After several repeatsI can clearly hear the "le" but cant distinguish "menu". It almost sounds like the words run into each other. Sounds like " I write lamelmuu" :/
Lol, Totally! I tried to listen fast and slow several times but it all sounded so mushed. I couldn't tell what the heck she was saying! I just kept imagining talking to this French person and being like what?... What...? WHAT??? Can you say that again??? -And then just saying it over and over, losing their patience with me, lol!
The difference between un and le are more subtle than americans are used to. Im american but after learning mandarin ive learned to hear subtle differences i think.
Anyway as someone else has said, don't expect this to sound like English, it's French and part of its beauty is it's fluidity.
You're totally right. French sounds are a bit softer than in English, if people can manage to learn to recognize the different Chinese tones, they can do it in French! It's a lot easier.
I translated it to be "I write the menu" and it was correct. Is the only way you'd be able to tell if someone meant "I am writing the menu" or "I write the menu" with context clues? The sentences are the same in French?
There's no progressive tense in French, so "I'm writing the menu" and "I write the menu" are always translated by "J'écris le menu". Most of the langages on Earth has not progressive tense, and it's not really a problem. There's a form in French if you really want to be specific, and saying the action is not finished yet, it's "être en train de..." Je suis en train d'écrire le menu. But I don't recommend you use it unless you really need the info, "j'écris le menu" is better.
When "je" preceeds a word with a vowel, then drop the 'e' in "Je", add an apostrophe and add it to the second word. Je+écris=J'écris.
It shouldn't be wrong, but this is not what she says. She says j'écris. Imagine it as hearing "I'm" and typing "I am", maybe the program thinks you mishear the pronunciation.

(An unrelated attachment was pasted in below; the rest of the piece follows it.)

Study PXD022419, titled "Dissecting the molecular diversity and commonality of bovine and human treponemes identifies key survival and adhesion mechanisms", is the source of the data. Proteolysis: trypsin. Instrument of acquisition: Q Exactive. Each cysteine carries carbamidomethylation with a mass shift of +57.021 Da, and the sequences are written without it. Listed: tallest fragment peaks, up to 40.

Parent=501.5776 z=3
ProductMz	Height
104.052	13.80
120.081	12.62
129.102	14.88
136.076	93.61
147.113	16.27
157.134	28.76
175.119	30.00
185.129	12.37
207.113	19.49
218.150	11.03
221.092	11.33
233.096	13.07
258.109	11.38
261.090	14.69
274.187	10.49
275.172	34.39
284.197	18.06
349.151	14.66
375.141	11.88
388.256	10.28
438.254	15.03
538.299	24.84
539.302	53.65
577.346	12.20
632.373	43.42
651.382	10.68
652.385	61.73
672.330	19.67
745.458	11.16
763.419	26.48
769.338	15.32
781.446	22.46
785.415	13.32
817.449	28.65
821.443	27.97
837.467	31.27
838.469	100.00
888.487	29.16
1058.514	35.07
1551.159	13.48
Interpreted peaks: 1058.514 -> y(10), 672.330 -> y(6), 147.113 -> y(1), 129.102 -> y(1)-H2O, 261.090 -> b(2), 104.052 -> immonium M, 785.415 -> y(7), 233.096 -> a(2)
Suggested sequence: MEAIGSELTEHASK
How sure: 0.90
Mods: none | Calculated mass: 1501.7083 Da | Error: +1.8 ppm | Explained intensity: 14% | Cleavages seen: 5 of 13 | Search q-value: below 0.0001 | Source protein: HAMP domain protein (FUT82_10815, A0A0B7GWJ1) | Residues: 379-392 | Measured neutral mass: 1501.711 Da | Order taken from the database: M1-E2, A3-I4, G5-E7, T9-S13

It is wrong, je écris does not exist, its not comparable to I'm vs I am. Its only ever j'écris.
You can chose between I am and I'm in English but you cannot chose between a contraction or non-contraction in French. Either there is a contraction or there isn't.
The contraction is a vowel at the end of a word that falls off and is replaced by an apostrophe (') which links it to the next word that always begins with a vowel sound: j'écris, l'homme (the h is silent here).
What you seem to forget, someone has to "write" them before you can "read" them.
Consider what this means. "Le menu" refers not to the thing the server gives you in a restaurant (that is "la carte"). It refers to the series of dishes which are intended to be served in the course of a single meal. Such as "what is on the menu tonight?"
Because French is meant to be a beautiful sounding language, like other Romance languages. English and other germanic languages are not.
In French, words are pronounced in a lovely flow, linking along a sentence like pearls on a string. Pronouncing "Je" and the 'é' sound of "écris" separately and distinctly breaks that flow. So they are combined into a single syllable, "J'é" ('zhay') sound.
I'm not sure that French is the only one to be beautiful, but each has its kind of beauty. Flowing is one of the kind for the French.
it changes the pronunciation of the vowel it's attached to. there are handy phrases if you know the pronunciation of certain words that can help you remember, but i... don't remember them anymore.
é= pronounced like in café, Beyoncé. Remember that almost all the English words with a "é" comes from the French. è=(also ê or ë) pronounced like in "they", "say". e= without accent is generally pronounced like the "a" in "alone". Except in some easy cases I won't explain here. ô= is pronounced making a real "o" form with your mouth. Same thing for "â", the a sound is like ahhhh. For î, it doesn't change the pronounciation at all, just a mark of a former "s" in some cases. ü = says that the letter "u" has to be pronounced alone.
How do you make the differeence between present simple and continuous in French?
You make no difference, because there's NO continuous tense in French. (see the comment below)
I find that ecris is used when it is singular for example "j'ecris" but when for example two people are writing you would use "ecrient"